Contemplating the Mondrians at the Museum of Modern Art in New York City earlier this month, I overheard a woman exclaim, “I really wish I understood what this artist was trying to express in these paintings! I wish someone could explain it to me!” She was carefully studying Mondrian’s radically simplified form and palette: horizontal and vertical black lines bordering color blocks of red, yellow, blue, white, and grey. Her statement of frustration reminded me of a line from Mondrian’s essay “Dialogue on the New Plastic,” published in the De Stijl journal in 1919. In this essay, a hypothetical viewer, described as “a Singer” questions “a Painter,” Mondrian’s alter-ego. Through this device, Mondrian presupposes a confused, even hostile, viewer and anticipates many of the questions he/she might pose. Mondrian calmly and thoughtfully answers them.
When this woman at MoMA expressed her confusion over these De Stijl paintings, she was unknowingly paraphrasing Mondrian’s hypothetical viewer, the Singer, whose opening lines from nearly one hundred years ago were these: “I admire your earlier work. Because it means so much to me, I would like better to understand your present way of painting. I see nothing in these rectangles. What are you aiming at?” As an art historian who specializes in avant-garde art, I felt compelled to come to the woman’s aid. I began by explaining that Mondrian was fiercely serious about his project. Even though the paintings look very simple, he labored over each of them for months. What he was trying to express was “the immutable” through relationships between color-blocks, held together in a kind of quivering harmony with black horizontal and vertical lines. I told her that, as with all abstract works, the viewer is meant to contemplate these artworks for long periods of time, rather than to shift past them, one by one, as most of us do.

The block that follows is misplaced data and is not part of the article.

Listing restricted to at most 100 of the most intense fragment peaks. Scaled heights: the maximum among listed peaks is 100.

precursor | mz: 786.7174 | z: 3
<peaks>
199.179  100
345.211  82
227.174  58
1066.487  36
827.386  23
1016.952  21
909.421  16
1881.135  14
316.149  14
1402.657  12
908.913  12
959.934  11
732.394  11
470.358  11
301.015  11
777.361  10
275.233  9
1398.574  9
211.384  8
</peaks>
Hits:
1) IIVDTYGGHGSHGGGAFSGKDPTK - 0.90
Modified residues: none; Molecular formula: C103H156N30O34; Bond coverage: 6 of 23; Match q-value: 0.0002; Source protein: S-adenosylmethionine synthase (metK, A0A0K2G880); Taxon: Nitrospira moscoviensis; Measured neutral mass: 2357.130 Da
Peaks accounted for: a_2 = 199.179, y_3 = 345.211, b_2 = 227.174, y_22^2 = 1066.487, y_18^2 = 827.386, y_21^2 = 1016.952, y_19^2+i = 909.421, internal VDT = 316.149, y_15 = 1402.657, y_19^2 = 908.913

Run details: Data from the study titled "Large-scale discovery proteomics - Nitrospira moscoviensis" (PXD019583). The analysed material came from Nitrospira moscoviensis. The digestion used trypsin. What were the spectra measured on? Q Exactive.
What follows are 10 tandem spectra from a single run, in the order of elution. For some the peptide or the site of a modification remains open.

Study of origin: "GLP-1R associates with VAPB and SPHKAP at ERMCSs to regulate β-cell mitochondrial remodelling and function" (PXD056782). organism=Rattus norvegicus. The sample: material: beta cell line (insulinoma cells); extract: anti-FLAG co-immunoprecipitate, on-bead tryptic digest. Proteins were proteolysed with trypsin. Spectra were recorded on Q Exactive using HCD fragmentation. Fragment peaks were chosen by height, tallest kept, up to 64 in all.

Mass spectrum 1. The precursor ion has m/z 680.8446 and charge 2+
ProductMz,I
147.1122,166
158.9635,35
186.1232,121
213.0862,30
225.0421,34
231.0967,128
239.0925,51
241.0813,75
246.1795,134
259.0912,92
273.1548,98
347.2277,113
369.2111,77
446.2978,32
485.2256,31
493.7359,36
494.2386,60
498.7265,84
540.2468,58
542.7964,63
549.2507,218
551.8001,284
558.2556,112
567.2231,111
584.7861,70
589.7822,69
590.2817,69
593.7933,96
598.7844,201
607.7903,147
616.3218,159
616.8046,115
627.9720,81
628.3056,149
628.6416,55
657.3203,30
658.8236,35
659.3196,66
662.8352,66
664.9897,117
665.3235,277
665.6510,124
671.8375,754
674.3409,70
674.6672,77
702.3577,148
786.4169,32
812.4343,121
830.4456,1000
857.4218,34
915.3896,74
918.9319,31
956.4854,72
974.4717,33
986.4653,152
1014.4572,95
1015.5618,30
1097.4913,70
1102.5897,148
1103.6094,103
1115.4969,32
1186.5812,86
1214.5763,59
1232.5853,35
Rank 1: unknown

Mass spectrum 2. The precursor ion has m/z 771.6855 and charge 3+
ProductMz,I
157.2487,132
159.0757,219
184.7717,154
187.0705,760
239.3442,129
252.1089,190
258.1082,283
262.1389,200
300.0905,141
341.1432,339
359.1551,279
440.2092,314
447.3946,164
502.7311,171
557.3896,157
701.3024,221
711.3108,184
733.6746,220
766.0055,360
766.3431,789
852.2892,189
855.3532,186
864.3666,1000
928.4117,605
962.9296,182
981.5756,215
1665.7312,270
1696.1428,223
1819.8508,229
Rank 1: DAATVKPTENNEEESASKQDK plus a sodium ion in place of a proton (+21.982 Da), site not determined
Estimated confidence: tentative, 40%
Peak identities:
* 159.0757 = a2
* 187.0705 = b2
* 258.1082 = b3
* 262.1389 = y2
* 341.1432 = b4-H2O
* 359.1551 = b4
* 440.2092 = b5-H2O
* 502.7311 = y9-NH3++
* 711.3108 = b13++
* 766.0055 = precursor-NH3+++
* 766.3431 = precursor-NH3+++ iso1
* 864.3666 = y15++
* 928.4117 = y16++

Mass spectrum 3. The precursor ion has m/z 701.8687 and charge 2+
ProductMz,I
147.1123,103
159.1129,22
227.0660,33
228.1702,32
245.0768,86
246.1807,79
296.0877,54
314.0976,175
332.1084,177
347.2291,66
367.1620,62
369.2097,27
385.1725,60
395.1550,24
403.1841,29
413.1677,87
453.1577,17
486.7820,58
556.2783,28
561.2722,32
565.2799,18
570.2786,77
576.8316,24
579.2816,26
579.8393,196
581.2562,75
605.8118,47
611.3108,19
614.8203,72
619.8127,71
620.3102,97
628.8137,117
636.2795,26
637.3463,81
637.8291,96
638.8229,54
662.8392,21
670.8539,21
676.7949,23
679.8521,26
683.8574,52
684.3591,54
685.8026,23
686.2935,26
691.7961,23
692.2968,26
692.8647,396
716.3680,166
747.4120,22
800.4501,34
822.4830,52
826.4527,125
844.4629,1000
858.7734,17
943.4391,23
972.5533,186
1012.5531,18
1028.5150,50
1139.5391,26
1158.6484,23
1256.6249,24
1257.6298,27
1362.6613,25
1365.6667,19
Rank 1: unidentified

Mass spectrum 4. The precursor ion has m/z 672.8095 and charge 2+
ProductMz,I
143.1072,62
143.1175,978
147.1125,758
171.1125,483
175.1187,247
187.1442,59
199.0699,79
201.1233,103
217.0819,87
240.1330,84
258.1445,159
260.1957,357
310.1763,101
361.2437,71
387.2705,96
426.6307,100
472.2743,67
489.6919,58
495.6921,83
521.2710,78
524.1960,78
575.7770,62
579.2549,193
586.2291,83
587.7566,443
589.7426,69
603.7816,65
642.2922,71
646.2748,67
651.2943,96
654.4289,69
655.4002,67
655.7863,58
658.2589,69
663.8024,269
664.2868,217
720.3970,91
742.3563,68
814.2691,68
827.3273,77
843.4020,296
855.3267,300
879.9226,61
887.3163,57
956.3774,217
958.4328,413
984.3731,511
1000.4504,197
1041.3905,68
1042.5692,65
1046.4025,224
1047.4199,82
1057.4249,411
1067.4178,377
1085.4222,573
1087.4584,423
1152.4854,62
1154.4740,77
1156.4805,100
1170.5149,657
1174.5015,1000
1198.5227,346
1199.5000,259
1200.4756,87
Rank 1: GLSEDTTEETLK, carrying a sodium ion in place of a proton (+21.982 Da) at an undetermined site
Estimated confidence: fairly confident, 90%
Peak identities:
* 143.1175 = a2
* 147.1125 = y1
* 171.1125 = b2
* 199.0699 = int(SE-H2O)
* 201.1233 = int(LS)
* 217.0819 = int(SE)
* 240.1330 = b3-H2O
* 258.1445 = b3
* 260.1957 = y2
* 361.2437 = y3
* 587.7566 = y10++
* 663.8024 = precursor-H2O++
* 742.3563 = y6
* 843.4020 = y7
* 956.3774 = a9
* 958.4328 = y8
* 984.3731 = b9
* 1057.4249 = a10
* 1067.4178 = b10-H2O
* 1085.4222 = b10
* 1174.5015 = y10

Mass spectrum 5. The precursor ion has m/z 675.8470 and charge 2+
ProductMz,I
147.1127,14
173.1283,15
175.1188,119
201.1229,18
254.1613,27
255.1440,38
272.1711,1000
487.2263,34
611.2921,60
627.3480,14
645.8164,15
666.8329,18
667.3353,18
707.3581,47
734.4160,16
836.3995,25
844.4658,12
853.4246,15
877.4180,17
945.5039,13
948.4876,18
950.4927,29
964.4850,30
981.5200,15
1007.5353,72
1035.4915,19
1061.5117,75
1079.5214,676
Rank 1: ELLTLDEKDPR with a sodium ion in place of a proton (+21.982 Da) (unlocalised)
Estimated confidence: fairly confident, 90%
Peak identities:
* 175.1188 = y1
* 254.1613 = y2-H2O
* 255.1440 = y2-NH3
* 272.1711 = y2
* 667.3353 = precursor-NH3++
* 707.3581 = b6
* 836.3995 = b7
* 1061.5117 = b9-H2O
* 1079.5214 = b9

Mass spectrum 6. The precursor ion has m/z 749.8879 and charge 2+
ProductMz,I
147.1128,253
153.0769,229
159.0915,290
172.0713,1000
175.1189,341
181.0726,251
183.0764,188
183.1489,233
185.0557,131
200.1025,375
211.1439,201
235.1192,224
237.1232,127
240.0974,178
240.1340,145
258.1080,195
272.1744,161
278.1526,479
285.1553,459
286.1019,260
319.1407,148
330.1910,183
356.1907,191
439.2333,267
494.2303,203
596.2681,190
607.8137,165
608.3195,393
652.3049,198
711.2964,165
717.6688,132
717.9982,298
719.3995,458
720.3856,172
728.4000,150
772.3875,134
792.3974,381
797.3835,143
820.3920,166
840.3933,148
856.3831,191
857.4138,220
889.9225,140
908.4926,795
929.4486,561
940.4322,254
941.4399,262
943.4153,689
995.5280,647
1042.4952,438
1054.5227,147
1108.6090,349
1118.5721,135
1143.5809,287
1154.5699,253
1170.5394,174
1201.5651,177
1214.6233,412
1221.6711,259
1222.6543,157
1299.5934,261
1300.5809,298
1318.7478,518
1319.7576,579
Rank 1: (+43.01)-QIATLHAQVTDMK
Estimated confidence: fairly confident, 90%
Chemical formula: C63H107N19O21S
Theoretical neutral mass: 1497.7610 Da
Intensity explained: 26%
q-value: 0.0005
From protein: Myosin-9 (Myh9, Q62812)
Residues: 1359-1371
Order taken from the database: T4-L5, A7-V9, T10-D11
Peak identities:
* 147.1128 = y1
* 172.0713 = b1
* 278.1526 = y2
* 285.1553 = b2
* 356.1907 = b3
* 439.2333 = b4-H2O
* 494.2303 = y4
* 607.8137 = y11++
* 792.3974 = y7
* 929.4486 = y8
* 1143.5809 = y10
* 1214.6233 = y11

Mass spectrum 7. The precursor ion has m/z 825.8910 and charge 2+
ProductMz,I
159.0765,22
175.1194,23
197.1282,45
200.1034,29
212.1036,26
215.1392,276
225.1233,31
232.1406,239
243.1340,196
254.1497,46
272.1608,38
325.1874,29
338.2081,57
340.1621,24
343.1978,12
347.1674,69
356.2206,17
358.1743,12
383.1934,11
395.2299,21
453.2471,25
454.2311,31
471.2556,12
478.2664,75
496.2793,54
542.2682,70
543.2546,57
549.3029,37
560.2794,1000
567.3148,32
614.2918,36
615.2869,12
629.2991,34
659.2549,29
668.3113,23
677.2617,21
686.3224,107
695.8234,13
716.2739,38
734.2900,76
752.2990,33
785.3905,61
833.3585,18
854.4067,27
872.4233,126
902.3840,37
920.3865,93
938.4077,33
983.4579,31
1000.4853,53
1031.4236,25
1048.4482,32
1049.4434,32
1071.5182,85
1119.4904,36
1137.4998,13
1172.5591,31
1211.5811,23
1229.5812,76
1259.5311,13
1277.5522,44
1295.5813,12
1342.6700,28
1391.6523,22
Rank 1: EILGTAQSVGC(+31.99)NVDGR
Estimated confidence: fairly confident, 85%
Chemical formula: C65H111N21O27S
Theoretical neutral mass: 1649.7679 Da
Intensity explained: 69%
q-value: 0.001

I suggested an exercise that I often had my students perform in class. Before one of the Mondrians that was on view at MoMA, Composition in Red, Blue, and Yellow (1937-42), I asked her to hold up her hand to visually “block out” the small blue rectangle in the lower right corner. “What just happened to the painting?” I asked. “It becomes top-heavy,” she observed. In this work, the upper half of the composition is busy with lots of black lines and several small color-blocks. The only color-block in the lower half of the composition is a little blue one in the lower right corner, but it holds tremendous power, drawing our attention to that corner and essentially anchoring the entire composition. The color-blocks are held together in a state of harmony that is simultaneously a state of tension, always on the verge of breaking up.
At this point, I had been talking for a long time and my daughter, who had accompanied me to the museum, had long ago wandered away, overwhelmed by embarrassment of her fanatical art historian mother. But the woman who got the impromptu art history lesson at MoMA was appreciative and vowed to find some books on avant-garde art and continue her journey.